Underground tours reveal Naples' long and varied history
Below the streets of Italy's third-largest city lies an underworld that has nothing to do with Mafia bosses or organized crime. Naples is a city built upon ancient ruins, and below...
Seattle Times travel writer
Northwest travel guides
NAPLES, Italy Below the streets of Italy's third-largest city lies an underworld that has nothing to do with Mafia bosses or organized crime.
Naples is a city built upon ancient ruins, and below its churches and street markets are the remains of catacombs, Greek temples, Roman theaters, aqueducts and huge empty caverns.
The first excavations date back 5,000 years, near the end of the prehistoric era, according to Napoli Sotterranea, a cultural organization that leads guided walks of Naples' underground.
Later, the Greeks quarried large quantities of stone to build the city walls and temples, and the Romans continued, creating aqueducts and connecting tunnels that were used as streets.
A new aqueduct built in the 1600s closed in 1884, leaving miles of empty underground tunnels and cisterns. Many of the passageways were converted into air-raid shelters during World War II, then abandoned and used as a dumping ground for building debris.
One of the best ways to explore is to take a tour with one of Napoli Sotterranea's volunteer guides. Walks start at the group's headquarters on the Piazza San Gaetano in the ancient quarter of Spaccanapoli.
Teresa De Rosa, 36, a native Neapolitan with a background in classical studies, led our English-speaking group of four down a narrow stairwell 100 feet below what is now the Church of San Paolo Maggiore, built in the 16th century.
She pointed out a row of plants growing in raised beds, the result of a contest in 1990 for the best idea on finding new uses for the underground spaces. The winner suggested a giant greenhouse. Nothing came of the project, but Sotterranea members began experimenting and produced a garden that never needs watering.
"Is anyone claustrophobic?" she asked. We shook our heads "no." De Rosa lit candles with a blow torch and handed one to each of us. "Follow me," she said. We walked single-file through the black remains of an aqueduct barely wide enough for one person.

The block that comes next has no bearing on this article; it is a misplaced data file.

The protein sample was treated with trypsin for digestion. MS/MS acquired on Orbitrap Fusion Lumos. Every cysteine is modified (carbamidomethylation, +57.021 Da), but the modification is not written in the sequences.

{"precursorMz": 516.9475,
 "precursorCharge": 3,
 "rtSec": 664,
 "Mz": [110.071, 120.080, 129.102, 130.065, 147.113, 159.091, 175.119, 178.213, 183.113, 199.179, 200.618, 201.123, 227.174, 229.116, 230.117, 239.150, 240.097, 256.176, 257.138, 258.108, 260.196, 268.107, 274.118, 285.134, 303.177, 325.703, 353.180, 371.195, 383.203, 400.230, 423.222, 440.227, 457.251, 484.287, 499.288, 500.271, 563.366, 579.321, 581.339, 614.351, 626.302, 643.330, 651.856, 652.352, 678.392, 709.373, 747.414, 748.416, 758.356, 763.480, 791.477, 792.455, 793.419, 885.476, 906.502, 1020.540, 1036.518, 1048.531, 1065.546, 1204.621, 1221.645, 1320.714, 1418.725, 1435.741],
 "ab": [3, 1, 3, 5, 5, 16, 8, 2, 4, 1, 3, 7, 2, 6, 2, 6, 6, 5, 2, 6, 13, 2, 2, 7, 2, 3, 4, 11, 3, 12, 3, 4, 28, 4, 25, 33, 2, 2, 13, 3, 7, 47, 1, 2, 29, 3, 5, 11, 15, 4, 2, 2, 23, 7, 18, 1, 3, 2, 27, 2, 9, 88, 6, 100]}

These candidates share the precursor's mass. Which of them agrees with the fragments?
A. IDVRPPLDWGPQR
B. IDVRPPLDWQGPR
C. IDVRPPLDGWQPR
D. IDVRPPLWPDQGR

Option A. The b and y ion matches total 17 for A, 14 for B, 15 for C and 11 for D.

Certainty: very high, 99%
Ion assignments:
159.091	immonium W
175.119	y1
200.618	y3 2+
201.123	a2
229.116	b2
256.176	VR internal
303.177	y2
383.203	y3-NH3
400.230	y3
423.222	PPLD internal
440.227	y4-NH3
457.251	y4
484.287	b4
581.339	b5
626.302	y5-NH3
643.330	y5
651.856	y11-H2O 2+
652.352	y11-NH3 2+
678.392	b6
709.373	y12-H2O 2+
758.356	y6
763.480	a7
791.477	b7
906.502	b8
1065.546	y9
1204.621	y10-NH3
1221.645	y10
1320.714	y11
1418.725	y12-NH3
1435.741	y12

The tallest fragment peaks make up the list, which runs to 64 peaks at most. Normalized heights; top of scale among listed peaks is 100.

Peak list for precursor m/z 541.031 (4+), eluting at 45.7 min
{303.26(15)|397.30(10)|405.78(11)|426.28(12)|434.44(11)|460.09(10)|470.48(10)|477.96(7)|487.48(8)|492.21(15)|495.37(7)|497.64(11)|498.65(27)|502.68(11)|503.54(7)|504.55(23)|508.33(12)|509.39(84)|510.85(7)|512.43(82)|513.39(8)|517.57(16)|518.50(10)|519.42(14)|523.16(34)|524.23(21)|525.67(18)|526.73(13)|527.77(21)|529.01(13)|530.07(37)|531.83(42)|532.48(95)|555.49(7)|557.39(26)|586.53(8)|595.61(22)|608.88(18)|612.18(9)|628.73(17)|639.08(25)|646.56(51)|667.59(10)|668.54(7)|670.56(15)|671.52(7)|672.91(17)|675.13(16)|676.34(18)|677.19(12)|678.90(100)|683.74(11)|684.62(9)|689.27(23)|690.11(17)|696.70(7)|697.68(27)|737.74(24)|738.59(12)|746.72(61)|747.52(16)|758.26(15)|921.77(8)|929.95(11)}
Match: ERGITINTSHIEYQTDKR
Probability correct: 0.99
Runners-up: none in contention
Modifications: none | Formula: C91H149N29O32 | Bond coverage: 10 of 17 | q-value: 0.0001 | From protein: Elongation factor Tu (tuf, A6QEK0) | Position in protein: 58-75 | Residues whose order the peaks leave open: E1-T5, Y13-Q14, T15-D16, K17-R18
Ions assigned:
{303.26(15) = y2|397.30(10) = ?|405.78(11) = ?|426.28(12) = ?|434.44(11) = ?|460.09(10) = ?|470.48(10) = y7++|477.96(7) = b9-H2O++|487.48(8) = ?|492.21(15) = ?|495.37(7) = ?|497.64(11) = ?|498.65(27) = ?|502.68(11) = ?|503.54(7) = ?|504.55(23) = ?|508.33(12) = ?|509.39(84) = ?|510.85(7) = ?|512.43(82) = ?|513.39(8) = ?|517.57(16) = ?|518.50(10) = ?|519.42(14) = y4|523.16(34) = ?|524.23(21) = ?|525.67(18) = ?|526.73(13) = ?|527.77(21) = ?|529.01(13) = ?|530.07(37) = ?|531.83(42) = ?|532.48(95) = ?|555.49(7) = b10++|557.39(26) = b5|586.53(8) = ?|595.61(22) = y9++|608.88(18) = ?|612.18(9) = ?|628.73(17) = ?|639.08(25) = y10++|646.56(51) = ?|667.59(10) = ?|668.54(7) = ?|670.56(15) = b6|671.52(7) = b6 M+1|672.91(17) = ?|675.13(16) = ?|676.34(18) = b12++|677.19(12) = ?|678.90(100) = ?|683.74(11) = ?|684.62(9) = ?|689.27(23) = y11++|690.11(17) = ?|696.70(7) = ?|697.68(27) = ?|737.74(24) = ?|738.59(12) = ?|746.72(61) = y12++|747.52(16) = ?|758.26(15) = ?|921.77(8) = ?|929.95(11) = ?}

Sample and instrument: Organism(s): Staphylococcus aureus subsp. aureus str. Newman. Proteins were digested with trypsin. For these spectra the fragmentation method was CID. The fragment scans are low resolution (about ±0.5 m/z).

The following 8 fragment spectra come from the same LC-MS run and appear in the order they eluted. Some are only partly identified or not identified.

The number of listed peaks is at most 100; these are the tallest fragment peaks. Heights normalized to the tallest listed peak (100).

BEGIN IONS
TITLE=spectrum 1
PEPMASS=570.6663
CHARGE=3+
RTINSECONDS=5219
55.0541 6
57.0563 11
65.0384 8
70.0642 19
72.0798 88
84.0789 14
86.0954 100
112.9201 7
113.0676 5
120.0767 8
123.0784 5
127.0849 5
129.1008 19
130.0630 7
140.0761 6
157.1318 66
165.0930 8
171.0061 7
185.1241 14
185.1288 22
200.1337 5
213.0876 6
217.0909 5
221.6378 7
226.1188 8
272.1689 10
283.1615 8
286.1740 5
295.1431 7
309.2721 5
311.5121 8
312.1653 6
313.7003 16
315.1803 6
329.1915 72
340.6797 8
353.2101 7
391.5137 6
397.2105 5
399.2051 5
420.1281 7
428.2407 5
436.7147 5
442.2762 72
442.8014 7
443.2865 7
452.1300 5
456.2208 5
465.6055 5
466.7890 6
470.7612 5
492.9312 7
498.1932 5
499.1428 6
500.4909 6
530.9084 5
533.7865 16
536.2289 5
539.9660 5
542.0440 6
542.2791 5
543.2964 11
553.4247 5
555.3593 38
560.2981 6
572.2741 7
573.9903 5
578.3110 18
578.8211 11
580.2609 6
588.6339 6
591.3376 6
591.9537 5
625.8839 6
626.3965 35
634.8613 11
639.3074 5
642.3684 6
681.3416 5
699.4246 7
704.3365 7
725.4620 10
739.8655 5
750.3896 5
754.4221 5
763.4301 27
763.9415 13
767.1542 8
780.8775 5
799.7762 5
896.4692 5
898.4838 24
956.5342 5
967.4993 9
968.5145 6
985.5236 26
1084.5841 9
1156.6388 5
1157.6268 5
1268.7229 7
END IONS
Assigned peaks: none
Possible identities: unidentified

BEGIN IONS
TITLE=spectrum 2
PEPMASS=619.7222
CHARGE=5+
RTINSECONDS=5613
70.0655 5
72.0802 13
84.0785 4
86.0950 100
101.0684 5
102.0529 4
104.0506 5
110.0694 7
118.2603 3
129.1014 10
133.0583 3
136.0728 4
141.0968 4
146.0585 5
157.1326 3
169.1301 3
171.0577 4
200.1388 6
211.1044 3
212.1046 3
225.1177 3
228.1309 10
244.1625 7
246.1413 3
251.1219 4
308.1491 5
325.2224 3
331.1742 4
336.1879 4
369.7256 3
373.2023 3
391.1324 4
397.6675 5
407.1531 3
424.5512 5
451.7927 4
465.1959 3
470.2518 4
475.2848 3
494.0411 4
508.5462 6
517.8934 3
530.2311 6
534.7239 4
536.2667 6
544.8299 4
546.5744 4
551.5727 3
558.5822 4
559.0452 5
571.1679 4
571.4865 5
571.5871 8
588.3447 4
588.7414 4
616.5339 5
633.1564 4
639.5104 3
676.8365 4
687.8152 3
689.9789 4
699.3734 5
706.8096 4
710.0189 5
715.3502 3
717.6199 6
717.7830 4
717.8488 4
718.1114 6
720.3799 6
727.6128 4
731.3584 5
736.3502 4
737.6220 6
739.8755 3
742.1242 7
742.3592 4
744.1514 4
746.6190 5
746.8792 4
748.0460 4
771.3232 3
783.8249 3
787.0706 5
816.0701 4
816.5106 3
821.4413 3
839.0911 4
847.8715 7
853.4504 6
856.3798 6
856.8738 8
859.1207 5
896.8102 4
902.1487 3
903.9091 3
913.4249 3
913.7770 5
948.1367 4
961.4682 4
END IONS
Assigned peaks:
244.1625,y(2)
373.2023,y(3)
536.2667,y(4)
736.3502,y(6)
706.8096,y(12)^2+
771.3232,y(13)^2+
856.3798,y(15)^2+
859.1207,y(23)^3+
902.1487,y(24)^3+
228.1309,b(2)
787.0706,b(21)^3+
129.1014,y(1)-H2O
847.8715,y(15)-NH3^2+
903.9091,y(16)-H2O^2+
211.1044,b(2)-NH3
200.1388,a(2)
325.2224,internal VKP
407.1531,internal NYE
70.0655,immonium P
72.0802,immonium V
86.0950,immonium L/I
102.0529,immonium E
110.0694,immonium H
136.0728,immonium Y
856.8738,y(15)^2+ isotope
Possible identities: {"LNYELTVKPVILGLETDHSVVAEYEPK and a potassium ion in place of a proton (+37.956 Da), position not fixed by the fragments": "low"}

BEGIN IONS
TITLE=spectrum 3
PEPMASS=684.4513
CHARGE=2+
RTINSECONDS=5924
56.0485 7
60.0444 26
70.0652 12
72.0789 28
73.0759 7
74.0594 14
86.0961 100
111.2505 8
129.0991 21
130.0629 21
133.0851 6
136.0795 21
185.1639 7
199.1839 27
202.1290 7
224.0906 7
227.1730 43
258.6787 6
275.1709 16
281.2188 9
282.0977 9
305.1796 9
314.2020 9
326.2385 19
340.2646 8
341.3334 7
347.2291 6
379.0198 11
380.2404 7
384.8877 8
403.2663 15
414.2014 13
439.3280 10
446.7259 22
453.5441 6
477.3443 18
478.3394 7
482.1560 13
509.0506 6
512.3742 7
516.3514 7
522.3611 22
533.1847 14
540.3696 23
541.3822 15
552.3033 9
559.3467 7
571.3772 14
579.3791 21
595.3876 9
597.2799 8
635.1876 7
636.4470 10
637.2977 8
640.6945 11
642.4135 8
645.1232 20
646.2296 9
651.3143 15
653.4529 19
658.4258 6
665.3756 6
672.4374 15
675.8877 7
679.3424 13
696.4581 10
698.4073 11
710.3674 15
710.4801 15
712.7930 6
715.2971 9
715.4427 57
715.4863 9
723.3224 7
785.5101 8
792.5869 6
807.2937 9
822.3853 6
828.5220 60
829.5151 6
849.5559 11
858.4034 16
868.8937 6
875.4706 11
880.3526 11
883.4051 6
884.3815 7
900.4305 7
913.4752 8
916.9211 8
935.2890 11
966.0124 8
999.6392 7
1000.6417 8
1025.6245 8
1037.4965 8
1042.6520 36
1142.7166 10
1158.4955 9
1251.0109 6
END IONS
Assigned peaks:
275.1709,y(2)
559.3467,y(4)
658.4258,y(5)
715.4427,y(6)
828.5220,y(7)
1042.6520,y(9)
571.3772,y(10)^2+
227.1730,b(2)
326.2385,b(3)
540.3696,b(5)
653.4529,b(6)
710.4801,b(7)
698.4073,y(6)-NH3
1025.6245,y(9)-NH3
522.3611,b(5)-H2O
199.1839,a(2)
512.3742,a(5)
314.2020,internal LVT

We reached a large, open cavern, an abandoned air-raid shelter with graffiti scratched into the sandstone. "Two thousand people lived here at one time or another during the war," she explained. "Some for a week, some for a month."
Strewn about were rusted bikes, old sewing machines and other remnants left here after the war ended and the shelters were closed and forgotten.
Estimates are there are more than 3 million square feet of underground tunnels, caves and caverns under modern Naples, and explorations indicate there's much more left to discover.
Back on street level, De Rosa led us into a house just off Piazza San Gaetano, next door to a parking lot for scooters and a vegetable stand that sells giant red peppers. In the basement are excavations of a Greek-Roman theater where the Emperor Nero performed.
Nearby, on Via dei Tribunali, once a major street of Greek-Roman Naples, excavations have uncovered Roman streets, markets and workshops beneath the cloister of the Church of San Lorenzo Maggiore. The site has been turned into a museum and is open for public tours.
Guides also lead tours through the catacombs of San Gennaro on Via Capodimonte. The underground cemetery dates to the second century. There's a depiction of San Gennaro, the patron saint of Naples, along with frescos and mosaics.
Carol Pucci: 206-464-3701 or email@example.com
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